If your workload is staggering but your bank account is still anaemic, the problem isn’t about productivity or time-management – It’s about pricing. You’re undercharging clients for your time and expertise.
The reluctance to change your rates may be rooted in a basic misunderstanding about the relationship between price and value. If you believe there is a concrete value to the services you provide, it becomes complicated to make adjustments because you need to capture that exact value with your pricing.
But in reality…
There is no exact value, especially when you are pricing a professional service.
(Read that statement a few more times because it’s VERY important)
If you ask for $50/hour and clients pay you that amount, then you are worth $50/hour. If you ask for $250/hour and clients pay you that amount, then you are worth $250/hour.
It’s that simple.
“Price is what you pay. Value is what you get.” – Warren Buffett
What if I charge too much?
If you ask for more money, you may not get as many jobs. That’s the truth. But undercharging clients is a far bigger problem for your business!
Let’s look at the $50 versus $250 example again:
If you only ask for $50 an hour and you need to earn $2000/week to cover all of your business expenses and support your lifestyle, you have to perform 40 hours of billable work just to make ends meet. That’s on top of the daily stuff you do that isn’t billable, like marketing, networking, meetings, paperwork, etc.
Even if you can squeeze all that stuff into 10 hours, you’re still looking at a 50 hour work week. And you aren’t thriving. You are just surviving.
If you charge $250/hour, you only need to find 8 hours of billable work to get the same results. And all that extra time can go into developing the strategies and tactics necessary to GROW your business, SCALE UP, and make more money.
So how do you get from $50 to $250?
Obviously, you can’t just jack your fees to an astronomical level and assume that people will pay it! You have to work hard, build your brand, establish a history of successful projects, and so on.
But if you’ve done those things, and you’re still undercharging clients, it’s time to look at the emotional triggers that may be holding you back. To reach your financial goals you may need to de-construct some of your beliefs so that you can set prices that reflect your level of expertise and experience.
Are you struggling with Imposter Syndrome?
The term “Imposter Syndrome” was coined back in the 1970s by psychologists Pauline Clance and Suzanne Imes. They found that, despite having significant accomplishments, some people still felt unworthy of their success. They felt like imposters.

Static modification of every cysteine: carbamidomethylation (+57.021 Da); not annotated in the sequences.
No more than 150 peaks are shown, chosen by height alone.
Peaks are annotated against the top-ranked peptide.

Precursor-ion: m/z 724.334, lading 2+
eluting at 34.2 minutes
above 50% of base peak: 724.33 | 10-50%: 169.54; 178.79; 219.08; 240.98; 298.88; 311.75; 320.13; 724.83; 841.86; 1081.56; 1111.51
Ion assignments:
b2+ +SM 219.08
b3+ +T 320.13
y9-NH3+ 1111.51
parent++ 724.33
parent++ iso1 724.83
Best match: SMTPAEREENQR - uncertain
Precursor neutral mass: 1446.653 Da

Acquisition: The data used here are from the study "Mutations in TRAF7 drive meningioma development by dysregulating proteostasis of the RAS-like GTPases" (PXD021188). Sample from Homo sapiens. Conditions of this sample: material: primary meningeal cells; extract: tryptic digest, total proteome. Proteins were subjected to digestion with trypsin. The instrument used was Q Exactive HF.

If you suffer from Imposter Syndrome, you are apt to give undo credit to good luck or good timing. And you struggle with the nagging feeling that you’re not as competent as other people in your field – even when the facts demonstrate that you are excelling.
Imposter Syndrome sabotages your self-confidence. It saddles you with an overly-critical inner voice that incessantly tells you that you are unworthy. And until you convince yourself that your work is worthy of greater compensation, you are going to remain stuck in a pricing rut.
Recommended reading: The Reality of Imposter Syndrome (Psychology Today)
Does money-talk make you uncomfortable?
Do any of these scenarios sound familiar to you?
- The scope of a project expands but you don’t bring this up with the client. Instead, you just do the extra work and don’t bill for it.
- You are asked to deliver a workshop or talk. The organizer doesn’t bring up the subject of compensation so you don’t either. In the end, you do the presentation for free.
- You casually tell a client about your new fees but they keep paying you at the old rate. And you don’t say anything.
FYI: I have done ALL of these things.
Sometimes, talking about money feels “icky”. The aversion to money-talk is especially common for those of us who work in creative industries, or provide services rather than concrete products. When the value of your work is subjective, or hard to quantify, conversations about pricing can seem especially awkward.
You may also be carrying around emotional baggage from your childhood. As an example, in my husband’s relatively affluent family, talking about how much things cost was considered “tacky”. And in my family, where some relatives struggled financially, money was a taboo topic.
But here’s the thing. YOU NEED TO GET PAST IT.
Each time we face our fear, we gain strength, courage, and confidence in the doing.- Theodore Roosevelt